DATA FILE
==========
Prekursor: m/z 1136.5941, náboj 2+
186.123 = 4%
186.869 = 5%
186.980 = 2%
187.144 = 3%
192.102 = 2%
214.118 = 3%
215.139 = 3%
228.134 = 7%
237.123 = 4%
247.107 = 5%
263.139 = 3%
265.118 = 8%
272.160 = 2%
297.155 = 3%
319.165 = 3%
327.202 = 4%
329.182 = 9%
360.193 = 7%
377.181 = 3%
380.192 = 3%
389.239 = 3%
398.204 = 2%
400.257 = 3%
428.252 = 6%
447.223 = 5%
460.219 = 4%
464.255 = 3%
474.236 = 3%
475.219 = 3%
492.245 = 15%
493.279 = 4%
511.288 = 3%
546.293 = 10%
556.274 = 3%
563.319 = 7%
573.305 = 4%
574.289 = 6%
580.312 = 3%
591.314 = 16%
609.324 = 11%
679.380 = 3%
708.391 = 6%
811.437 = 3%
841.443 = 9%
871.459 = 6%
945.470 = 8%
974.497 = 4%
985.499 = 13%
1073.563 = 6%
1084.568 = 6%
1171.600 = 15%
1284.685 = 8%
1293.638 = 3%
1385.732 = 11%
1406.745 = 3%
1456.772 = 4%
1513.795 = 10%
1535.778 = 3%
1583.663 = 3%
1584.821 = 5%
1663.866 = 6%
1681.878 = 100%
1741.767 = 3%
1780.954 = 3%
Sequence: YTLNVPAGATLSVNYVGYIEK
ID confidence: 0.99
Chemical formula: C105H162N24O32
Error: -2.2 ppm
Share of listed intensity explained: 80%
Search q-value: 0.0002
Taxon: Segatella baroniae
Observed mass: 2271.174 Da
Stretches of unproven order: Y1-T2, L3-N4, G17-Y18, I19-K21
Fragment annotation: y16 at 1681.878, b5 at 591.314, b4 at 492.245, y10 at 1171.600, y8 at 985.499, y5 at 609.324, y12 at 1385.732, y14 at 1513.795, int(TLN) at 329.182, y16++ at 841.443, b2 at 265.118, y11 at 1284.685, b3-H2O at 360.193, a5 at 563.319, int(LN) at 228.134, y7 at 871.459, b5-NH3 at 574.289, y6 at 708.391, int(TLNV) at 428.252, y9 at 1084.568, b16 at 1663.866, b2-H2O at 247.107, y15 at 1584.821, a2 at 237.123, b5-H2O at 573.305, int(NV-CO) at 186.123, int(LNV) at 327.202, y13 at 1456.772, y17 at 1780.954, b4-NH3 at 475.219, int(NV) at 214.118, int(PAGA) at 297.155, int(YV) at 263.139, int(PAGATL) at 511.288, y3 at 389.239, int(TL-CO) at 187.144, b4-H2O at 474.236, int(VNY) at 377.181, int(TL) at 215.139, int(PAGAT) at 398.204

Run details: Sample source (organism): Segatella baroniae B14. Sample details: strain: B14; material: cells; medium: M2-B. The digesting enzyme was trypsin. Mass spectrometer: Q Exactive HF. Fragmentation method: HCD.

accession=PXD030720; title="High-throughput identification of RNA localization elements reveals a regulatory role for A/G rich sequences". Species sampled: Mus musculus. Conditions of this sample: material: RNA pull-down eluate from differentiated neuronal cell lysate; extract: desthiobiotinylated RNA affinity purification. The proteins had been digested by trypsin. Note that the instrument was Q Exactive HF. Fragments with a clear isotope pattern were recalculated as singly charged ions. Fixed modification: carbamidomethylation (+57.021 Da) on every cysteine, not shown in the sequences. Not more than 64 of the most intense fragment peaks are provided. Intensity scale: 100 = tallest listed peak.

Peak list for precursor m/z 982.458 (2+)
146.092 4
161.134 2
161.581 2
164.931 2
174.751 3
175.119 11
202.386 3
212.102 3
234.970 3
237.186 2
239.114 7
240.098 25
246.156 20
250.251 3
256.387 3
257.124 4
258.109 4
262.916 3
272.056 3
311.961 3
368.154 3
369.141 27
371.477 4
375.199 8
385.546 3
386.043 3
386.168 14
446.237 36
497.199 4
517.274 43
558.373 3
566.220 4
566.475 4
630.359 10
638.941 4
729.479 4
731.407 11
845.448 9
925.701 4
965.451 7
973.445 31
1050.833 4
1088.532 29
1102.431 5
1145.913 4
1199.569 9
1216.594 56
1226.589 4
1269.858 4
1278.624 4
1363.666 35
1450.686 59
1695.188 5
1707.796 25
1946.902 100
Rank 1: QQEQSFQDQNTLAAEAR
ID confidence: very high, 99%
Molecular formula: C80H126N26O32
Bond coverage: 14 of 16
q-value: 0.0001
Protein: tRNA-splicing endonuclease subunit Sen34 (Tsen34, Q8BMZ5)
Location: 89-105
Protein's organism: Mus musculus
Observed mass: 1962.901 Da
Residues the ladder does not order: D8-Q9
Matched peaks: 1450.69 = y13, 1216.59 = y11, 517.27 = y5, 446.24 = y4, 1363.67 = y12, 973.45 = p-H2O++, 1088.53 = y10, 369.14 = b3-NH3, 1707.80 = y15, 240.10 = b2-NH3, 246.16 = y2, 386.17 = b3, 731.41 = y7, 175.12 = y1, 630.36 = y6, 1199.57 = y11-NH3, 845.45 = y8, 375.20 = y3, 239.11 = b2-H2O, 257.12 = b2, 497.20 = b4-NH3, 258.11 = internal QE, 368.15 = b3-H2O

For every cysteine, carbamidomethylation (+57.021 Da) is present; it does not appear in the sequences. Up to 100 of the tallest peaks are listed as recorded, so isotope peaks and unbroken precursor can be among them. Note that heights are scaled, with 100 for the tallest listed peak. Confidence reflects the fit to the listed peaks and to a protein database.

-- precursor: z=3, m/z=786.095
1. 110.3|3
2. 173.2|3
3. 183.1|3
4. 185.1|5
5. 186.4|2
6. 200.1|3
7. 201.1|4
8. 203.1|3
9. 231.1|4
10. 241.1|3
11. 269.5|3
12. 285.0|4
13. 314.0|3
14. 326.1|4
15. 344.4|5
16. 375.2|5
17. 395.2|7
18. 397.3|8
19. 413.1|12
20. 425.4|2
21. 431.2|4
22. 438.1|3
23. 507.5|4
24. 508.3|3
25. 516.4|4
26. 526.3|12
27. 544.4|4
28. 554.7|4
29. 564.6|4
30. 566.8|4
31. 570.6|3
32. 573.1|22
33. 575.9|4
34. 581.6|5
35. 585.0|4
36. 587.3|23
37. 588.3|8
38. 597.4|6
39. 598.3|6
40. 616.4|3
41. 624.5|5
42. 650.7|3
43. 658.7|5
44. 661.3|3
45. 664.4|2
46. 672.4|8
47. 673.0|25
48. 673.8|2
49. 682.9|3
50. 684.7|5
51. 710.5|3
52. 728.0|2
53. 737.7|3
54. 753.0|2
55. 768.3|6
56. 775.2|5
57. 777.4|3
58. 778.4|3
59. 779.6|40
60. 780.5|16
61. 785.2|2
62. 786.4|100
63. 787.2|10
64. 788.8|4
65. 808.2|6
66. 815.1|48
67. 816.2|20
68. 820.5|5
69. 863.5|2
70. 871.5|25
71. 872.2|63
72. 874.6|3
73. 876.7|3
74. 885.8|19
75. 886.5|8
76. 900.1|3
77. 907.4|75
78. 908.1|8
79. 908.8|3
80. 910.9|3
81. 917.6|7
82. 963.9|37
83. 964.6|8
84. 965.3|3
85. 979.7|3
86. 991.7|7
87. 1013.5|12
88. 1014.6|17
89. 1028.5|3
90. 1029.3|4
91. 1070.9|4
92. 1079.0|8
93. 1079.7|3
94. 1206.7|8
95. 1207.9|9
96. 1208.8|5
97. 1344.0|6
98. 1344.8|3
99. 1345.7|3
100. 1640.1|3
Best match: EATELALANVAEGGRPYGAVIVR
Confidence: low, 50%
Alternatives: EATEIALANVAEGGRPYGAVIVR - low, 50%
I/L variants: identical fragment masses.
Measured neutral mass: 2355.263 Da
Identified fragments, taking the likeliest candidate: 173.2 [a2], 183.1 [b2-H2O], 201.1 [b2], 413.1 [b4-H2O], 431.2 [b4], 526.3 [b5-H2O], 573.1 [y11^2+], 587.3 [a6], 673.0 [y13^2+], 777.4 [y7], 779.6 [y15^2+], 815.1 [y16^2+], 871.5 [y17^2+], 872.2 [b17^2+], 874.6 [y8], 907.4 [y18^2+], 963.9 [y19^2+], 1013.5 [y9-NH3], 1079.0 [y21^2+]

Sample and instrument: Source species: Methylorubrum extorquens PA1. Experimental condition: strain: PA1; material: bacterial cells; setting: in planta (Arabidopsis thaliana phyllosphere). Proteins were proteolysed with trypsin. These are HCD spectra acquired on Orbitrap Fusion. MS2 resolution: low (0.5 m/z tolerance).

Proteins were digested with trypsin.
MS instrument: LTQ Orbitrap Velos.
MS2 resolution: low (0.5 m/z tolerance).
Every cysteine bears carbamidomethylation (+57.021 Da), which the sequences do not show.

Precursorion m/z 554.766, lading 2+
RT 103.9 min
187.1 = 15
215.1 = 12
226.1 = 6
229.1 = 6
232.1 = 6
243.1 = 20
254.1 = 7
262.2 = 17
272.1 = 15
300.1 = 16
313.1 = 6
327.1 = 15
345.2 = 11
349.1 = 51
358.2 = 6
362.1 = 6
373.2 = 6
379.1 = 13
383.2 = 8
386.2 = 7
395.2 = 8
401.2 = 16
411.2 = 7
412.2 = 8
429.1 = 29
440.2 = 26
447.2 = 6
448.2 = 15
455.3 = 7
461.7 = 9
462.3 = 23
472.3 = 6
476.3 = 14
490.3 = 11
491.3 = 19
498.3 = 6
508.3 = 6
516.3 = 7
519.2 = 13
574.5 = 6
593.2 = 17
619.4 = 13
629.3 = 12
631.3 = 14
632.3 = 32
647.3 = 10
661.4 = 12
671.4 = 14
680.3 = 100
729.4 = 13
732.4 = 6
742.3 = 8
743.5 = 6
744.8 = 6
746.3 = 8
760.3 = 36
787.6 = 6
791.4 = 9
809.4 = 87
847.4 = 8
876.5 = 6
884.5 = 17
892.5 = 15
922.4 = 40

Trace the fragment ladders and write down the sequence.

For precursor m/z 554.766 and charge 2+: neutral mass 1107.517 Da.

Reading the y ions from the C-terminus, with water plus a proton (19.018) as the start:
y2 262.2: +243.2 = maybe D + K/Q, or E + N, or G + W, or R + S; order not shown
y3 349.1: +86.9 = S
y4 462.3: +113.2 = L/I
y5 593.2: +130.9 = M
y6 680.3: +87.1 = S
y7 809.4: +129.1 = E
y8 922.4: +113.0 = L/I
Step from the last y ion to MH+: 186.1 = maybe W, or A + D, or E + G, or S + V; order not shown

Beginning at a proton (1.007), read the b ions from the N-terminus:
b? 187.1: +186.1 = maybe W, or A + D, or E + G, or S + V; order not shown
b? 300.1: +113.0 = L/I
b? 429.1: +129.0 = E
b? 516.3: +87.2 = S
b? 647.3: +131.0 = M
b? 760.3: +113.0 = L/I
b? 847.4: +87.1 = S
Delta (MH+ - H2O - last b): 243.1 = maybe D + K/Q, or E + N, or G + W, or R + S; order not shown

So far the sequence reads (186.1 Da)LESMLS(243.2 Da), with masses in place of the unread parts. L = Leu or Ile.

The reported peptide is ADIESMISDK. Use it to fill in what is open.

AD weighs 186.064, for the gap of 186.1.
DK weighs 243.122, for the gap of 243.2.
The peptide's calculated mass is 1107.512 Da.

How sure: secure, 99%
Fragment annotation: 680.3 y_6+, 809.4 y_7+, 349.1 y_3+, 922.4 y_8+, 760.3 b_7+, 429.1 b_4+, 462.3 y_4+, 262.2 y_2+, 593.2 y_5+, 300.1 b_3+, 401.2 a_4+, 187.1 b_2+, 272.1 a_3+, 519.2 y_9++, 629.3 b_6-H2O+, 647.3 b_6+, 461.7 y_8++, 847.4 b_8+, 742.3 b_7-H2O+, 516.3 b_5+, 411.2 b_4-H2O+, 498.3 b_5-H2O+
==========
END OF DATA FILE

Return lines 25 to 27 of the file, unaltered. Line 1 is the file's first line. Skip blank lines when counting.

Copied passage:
428.252 = 6%
447.223 = 5%
460.219 = 4%